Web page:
North Dakota county to accept only 25 refugees in 2020

Leaders of a county in central North Dakota on Monday voted to limit the number of refugees it accepts next year to no more than 25.

The Associated Press reports the Burleigh County Commission voted 3-2 to limit the refugees it takes in after initially signaling it would ban all refugees in what would have been the first move to do so since President TrumpDonald John TrumpNearly 300 former national security officials sign Biden endorsement letter DC correspondent on the death of Michael Reinoehl: 'The folks I know in law enforcement are extremely angry about it' Late night hosts targeted Trump over Biden 97 percent of the time in September: study MORE in an executive order in September gave states and counties that ability.

The vote included a provision for further study of the issue and came after a four-hour-long meeting, according to the AP, which added that a vote on the issue last week was delayed due to the crowds in attendance overflowing the regular meeting space.


Burleigh County, with a population of 95,000 and home to the capital city of Bismarck, received only 24 refugees in 2019 and 22 the year before, the news service noted.

Even though the county has accepted less than 25 refugees in recent years, local interest in the vote peaked, with more than 450 people reportedly in attendance for Monday’s meeting, which was moved to a middle school cafeteria due to last week’s overflow.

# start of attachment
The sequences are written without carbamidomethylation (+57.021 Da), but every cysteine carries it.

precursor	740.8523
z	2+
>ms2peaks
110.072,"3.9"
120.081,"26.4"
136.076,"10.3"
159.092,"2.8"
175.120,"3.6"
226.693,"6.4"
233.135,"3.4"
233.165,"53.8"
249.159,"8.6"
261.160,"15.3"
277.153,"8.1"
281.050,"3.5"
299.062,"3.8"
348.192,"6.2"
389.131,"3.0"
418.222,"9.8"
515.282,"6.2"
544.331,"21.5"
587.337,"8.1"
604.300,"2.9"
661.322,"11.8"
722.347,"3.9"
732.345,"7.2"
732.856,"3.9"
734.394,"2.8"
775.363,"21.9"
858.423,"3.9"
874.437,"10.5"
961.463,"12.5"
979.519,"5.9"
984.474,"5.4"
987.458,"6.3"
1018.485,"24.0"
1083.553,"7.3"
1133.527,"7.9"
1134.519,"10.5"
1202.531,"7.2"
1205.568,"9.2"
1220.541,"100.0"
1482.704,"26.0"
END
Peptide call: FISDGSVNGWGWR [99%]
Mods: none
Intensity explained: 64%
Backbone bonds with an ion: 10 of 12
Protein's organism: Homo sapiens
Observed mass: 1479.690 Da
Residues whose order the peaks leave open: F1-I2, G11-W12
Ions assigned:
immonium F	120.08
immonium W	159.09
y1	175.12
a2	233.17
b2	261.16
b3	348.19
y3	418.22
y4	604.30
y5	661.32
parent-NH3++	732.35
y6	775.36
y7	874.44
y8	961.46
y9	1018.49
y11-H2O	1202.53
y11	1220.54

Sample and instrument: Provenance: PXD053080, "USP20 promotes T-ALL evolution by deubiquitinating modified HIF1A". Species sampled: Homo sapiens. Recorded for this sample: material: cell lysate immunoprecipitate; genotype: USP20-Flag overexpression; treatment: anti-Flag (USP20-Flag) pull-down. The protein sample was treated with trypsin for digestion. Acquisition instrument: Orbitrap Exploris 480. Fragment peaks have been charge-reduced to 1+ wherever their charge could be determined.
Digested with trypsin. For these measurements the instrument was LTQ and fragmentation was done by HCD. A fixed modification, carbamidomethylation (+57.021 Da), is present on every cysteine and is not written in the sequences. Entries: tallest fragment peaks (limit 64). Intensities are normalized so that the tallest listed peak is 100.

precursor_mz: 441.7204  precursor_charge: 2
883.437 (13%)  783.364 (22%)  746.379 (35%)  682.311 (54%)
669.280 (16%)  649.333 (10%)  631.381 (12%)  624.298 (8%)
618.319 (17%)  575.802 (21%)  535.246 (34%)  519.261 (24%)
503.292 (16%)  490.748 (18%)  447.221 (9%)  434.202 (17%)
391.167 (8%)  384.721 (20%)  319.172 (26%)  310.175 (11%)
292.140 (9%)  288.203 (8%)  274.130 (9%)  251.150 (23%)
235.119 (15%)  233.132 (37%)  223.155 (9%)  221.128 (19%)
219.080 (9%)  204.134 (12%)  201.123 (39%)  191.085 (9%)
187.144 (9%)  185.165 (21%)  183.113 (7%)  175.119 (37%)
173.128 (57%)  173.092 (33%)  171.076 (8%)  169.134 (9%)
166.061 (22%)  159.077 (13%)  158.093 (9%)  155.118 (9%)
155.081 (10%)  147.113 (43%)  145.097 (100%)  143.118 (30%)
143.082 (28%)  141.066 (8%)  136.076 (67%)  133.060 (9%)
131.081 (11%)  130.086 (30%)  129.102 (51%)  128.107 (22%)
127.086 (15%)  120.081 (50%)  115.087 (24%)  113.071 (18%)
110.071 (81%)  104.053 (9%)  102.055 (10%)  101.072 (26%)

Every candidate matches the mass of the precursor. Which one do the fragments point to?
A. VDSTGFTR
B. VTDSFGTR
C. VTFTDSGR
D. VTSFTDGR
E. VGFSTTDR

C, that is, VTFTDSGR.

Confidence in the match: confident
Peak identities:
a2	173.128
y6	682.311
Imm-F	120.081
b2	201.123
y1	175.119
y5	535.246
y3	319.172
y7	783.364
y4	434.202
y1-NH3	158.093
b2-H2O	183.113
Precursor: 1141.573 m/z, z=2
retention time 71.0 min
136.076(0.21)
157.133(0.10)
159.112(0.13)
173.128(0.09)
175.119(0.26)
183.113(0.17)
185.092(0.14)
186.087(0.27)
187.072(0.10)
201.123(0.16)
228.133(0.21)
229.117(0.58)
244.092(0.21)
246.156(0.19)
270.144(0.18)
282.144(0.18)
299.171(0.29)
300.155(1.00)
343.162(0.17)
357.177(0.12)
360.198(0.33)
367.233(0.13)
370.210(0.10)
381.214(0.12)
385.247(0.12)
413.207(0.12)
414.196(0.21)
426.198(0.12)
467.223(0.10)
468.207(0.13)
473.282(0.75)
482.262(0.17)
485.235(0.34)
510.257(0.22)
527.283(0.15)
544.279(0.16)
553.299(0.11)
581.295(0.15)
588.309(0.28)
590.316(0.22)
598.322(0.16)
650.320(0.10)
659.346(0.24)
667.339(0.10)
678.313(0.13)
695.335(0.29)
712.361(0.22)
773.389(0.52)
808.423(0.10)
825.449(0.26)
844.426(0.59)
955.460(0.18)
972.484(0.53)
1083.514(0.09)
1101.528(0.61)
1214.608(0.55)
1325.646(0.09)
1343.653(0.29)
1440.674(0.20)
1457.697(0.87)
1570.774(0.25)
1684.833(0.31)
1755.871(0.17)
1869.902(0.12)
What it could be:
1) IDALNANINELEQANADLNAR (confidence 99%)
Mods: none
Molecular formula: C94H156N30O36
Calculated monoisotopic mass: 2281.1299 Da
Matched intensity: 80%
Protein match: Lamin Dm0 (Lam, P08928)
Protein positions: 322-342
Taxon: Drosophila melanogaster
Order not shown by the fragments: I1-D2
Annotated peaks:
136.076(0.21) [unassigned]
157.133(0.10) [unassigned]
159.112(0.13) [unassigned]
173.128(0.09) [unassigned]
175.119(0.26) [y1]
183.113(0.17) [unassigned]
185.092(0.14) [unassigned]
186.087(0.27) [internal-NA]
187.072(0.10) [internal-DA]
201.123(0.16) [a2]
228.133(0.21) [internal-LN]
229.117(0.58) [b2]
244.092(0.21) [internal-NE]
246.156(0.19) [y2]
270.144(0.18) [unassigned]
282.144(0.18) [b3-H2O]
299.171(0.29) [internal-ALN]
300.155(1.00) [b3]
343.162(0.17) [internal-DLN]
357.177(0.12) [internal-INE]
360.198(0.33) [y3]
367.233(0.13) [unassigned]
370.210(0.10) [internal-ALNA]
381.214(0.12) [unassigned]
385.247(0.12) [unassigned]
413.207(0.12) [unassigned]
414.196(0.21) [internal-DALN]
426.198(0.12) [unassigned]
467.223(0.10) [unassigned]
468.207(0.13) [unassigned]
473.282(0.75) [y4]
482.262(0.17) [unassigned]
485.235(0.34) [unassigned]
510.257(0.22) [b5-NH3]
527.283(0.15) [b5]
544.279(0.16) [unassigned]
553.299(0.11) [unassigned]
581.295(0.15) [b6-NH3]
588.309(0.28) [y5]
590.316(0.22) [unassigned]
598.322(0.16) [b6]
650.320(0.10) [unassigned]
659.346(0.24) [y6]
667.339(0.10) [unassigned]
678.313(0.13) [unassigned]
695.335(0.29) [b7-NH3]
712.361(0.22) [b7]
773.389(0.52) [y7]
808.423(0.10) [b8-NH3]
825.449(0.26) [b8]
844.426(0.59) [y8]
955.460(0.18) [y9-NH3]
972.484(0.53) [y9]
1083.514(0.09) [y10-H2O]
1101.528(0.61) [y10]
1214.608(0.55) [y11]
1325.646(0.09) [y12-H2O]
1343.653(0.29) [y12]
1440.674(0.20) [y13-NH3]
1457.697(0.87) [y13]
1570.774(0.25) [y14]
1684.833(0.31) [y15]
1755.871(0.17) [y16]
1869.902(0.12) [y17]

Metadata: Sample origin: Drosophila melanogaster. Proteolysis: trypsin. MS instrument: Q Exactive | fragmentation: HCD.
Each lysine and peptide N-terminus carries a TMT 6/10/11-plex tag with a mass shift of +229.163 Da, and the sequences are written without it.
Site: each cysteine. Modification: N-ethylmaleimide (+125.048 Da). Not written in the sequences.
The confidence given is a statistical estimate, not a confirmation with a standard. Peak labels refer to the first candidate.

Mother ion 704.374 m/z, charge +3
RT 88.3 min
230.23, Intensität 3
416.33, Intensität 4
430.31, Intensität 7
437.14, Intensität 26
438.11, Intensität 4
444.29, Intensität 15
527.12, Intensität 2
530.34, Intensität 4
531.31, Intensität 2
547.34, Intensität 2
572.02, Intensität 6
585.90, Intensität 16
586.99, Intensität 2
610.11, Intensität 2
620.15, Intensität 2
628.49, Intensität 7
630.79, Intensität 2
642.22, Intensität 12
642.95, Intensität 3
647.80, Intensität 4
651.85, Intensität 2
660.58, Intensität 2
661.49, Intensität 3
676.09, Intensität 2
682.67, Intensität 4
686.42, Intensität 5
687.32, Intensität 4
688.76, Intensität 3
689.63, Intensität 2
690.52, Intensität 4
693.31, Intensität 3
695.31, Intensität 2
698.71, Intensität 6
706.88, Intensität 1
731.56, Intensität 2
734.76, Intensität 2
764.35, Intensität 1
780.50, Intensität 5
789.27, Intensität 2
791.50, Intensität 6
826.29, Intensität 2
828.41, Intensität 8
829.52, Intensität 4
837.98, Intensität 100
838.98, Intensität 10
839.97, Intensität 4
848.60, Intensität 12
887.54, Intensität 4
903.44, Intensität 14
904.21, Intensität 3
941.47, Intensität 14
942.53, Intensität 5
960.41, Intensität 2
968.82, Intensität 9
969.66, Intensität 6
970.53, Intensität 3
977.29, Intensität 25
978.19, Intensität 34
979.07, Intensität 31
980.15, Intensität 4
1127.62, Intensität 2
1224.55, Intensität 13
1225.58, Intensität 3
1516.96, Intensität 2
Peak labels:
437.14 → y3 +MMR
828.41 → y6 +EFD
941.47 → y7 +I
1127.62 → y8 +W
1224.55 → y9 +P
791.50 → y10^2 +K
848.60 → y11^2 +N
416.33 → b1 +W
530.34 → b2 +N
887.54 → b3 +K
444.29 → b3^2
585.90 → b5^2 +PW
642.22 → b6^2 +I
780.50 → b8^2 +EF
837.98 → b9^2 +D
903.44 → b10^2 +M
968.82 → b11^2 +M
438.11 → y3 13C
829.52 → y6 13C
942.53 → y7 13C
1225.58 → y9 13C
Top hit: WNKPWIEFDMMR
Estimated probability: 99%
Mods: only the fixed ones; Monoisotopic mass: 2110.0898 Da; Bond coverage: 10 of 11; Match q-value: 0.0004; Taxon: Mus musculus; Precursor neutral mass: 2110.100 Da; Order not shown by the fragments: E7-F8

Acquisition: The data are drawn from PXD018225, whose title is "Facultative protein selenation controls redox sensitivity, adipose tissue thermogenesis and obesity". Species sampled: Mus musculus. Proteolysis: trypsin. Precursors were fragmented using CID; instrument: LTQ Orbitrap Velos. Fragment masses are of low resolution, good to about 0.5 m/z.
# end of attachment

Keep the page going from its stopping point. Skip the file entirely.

Chairman Brian Bitner, who voted against the measure and advocated for a total refugee ban, said at least a dozen church leaders wrote to the commission in support of the refugee resettlement, allowing for up to 25 a year, according to the AP.

“In my own mind, we would basically be writing a blank check, and somebody in Washington, D.C. or elsewhere would make a decision on how many people would come to Burleigh County and we’d have to respond,” Bitner said at the meeting. “And that’s simply not a good way to govern.”

Several refugees in attendance voiced their displeasure with the measure.

“People think we are lazy and just sit at home and get the government money,” said 20-year-old Tresor Mugwaneza, who came from Congo four years ago, according to the AP. “We are not in this country just to take your government money. We are here to work and be successful in life just like all of you.”

North Dakota Gov. Doug Burgum (R) last month said that the state would continue to take in refugees where local jurisdictions agreed to do so, with a spokesman for the governor saying he saw it as a local decision, the AP noted.